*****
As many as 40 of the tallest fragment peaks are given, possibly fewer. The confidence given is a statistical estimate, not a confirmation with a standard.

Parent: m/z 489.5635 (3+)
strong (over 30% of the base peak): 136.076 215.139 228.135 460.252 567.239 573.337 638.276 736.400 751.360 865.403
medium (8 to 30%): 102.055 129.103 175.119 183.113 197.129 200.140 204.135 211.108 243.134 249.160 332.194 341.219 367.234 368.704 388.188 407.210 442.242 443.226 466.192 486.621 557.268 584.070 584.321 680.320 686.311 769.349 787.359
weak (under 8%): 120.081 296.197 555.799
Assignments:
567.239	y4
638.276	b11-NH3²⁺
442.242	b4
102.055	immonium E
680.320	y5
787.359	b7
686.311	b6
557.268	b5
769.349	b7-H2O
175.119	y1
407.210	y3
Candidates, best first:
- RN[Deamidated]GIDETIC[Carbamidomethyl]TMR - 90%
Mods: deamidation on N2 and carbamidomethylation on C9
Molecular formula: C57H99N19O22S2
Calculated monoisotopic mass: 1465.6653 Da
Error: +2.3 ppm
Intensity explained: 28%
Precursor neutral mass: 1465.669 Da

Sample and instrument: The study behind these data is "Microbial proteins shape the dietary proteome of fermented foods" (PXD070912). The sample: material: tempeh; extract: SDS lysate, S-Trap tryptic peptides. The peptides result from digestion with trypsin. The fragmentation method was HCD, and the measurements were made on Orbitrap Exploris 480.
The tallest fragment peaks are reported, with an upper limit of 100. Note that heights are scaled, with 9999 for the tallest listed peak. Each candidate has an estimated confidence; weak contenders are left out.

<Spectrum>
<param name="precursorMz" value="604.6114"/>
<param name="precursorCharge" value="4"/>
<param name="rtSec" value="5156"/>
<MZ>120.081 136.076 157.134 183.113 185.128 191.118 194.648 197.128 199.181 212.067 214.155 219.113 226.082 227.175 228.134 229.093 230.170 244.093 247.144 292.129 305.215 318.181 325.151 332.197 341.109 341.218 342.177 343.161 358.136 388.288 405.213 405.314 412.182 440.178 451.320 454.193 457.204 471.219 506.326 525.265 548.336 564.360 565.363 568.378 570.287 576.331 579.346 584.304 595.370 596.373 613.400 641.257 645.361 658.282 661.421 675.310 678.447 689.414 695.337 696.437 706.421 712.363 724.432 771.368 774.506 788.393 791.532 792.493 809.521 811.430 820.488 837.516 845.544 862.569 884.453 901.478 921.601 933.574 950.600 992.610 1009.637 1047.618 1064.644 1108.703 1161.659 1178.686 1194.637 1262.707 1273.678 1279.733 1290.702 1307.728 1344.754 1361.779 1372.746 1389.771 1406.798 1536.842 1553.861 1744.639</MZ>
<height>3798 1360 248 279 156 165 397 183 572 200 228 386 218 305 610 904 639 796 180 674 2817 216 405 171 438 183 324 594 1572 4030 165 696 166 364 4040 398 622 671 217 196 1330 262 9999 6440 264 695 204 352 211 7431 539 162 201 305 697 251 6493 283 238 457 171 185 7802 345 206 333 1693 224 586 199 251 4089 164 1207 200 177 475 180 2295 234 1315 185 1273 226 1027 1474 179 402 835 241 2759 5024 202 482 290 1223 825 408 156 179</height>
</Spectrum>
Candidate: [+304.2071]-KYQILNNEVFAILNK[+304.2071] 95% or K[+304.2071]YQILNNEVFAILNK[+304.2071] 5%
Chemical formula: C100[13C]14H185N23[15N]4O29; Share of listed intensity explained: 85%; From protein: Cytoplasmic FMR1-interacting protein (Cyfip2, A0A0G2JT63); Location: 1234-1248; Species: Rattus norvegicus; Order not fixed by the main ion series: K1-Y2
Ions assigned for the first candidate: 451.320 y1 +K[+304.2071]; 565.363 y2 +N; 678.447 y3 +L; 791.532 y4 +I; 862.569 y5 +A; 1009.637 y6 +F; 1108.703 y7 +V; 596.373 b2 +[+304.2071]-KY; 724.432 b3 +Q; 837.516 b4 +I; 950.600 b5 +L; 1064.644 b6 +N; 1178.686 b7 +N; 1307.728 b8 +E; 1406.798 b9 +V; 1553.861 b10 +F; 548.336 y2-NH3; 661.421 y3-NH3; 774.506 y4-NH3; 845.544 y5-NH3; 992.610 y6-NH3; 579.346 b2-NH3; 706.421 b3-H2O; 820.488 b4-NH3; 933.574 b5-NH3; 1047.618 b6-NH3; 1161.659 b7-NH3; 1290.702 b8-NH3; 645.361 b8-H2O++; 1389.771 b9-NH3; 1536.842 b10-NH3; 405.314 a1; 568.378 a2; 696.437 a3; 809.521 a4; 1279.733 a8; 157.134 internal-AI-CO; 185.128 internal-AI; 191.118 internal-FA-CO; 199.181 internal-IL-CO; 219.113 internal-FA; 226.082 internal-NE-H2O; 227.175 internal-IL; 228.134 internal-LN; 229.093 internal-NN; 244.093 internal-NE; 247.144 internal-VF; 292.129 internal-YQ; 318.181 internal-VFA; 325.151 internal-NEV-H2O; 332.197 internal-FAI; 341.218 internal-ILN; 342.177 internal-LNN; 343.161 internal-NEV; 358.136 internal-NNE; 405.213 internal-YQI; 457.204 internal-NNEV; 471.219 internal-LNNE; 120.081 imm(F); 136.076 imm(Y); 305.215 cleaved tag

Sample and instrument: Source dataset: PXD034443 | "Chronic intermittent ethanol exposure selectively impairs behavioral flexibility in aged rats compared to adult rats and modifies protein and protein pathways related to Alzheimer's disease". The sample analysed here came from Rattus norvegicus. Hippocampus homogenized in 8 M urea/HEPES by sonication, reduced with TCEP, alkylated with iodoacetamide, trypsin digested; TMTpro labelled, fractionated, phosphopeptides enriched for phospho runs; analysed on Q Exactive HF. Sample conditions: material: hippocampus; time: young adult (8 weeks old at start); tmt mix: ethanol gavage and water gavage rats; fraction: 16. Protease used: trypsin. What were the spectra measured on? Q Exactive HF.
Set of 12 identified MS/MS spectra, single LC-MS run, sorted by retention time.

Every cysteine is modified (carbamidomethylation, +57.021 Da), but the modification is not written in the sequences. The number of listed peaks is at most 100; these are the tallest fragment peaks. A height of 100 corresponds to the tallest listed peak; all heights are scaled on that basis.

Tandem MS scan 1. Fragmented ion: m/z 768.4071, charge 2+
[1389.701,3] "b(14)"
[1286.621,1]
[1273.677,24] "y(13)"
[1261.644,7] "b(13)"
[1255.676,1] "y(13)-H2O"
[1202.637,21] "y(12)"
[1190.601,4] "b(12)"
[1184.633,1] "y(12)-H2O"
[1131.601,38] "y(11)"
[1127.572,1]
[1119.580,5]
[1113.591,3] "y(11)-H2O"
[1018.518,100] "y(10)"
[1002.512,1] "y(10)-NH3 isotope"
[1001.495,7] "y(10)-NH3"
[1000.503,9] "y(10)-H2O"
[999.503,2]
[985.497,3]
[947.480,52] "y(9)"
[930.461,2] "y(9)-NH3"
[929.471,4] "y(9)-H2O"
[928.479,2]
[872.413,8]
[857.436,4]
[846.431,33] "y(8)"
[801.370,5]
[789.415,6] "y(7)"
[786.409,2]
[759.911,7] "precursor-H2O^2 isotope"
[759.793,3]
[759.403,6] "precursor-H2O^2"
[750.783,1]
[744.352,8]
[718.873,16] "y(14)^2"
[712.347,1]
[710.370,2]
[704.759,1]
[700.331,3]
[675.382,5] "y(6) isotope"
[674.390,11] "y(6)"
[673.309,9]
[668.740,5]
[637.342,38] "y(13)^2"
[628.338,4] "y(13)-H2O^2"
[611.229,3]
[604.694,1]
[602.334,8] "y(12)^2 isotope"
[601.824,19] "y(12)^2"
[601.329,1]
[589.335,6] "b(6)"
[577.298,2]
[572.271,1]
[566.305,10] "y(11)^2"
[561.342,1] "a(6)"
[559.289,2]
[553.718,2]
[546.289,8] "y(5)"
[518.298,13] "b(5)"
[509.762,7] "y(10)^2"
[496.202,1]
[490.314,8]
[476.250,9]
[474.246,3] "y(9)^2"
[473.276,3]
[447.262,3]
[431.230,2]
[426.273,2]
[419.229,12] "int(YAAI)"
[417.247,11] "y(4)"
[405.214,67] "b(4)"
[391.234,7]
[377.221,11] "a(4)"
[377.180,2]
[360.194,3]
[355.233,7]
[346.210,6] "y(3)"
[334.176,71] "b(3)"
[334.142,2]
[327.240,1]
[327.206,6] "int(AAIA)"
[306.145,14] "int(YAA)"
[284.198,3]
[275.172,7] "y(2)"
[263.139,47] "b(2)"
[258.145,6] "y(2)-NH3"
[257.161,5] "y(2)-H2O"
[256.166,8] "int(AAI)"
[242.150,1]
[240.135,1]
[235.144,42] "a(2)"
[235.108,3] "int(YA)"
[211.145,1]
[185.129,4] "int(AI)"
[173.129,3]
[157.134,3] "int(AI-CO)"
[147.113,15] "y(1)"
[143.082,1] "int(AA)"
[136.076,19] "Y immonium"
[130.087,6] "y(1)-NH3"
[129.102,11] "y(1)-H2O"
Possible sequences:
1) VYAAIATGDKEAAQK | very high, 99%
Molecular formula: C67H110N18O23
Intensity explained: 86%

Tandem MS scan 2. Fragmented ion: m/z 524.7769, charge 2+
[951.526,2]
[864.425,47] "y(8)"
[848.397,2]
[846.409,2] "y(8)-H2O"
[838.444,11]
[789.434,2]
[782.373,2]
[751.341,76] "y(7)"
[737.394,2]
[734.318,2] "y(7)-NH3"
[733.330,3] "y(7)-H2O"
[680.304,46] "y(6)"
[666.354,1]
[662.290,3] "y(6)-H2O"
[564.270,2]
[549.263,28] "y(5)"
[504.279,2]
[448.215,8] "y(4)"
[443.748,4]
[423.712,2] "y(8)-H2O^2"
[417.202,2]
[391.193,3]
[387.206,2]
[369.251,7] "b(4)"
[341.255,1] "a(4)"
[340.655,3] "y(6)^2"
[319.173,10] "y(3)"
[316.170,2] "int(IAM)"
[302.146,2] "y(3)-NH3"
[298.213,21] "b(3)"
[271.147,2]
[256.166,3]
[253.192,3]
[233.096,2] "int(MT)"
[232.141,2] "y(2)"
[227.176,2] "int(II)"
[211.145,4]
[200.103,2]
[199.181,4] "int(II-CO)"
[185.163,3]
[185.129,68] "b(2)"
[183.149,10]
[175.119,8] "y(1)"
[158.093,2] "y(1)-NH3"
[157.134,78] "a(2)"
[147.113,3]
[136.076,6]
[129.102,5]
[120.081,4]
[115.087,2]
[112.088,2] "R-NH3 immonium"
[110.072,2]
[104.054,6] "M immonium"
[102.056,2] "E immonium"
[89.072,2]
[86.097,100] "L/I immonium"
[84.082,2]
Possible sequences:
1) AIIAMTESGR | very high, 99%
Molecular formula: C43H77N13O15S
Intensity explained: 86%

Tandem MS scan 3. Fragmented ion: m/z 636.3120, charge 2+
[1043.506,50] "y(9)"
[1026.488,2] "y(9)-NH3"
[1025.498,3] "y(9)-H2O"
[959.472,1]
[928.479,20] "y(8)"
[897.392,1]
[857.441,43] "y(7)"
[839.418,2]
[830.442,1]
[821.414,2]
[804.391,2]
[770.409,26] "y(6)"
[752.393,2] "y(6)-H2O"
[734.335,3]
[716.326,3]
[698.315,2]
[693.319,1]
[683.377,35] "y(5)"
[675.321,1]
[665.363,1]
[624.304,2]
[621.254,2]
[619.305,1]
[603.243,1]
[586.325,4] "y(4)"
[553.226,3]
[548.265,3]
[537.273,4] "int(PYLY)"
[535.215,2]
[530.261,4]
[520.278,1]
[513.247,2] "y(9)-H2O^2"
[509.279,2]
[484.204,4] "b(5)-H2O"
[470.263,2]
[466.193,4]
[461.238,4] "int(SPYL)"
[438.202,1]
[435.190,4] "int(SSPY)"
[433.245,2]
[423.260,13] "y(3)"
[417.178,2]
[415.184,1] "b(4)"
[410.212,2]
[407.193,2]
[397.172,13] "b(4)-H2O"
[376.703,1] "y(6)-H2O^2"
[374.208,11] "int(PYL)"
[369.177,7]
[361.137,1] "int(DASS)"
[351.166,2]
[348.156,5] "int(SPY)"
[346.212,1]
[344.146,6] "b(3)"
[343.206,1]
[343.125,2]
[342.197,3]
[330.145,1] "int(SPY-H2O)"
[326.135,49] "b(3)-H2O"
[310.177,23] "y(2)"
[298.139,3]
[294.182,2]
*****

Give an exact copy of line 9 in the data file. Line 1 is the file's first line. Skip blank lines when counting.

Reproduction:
442.242	b4